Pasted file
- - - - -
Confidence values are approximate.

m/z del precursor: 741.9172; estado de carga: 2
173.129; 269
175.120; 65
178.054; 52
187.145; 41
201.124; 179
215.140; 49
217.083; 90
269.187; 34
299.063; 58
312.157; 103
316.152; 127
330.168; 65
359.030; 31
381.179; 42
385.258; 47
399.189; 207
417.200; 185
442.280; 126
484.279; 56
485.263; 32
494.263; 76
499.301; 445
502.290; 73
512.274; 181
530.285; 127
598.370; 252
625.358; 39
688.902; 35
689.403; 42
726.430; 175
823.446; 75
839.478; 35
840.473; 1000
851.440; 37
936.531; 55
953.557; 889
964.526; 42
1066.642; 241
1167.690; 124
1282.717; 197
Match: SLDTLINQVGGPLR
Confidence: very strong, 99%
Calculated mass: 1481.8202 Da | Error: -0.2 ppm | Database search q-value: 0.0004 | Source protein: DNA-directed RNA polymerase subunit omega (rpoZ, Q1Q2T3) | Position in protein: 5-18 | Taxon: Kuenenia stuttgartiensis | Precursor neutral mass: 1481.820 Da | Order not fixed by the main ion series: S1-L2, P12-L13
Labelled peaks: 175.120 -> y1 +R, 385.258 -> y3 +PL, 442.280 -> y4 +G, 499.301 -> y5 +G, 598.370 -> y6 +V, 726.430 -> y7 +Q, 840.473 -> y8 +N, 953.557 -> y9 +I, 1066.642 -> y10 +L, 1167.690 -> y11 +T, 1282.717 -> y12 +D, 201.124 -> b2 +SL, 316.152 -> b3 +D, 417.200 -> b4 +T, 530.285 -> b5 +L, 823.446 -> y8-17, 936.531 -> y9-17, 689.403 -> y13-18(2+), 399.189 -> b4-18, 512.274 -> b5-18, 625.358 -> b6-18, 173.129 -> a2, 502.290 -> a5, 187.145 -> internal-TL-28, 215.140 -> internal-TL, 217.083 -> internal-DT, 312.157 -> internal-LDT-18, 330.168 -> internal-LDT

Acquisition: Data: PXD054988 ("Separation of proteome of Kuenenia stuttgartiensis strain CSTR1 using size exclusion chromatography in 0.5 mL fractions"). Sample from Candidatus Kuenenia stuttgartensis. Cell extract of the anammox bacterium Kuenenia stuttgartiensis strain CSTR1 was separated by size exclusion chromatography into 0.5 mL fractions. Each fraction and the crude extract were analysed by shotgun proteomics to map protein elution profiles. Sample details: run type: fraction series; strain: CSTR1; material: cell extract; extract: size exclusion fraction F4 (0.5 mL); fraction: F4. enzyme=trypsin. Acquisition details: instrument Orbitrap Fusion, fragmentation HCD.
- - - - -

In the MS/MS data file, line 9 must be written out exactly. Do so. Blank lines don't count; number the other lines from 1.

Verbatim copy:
217.083; 90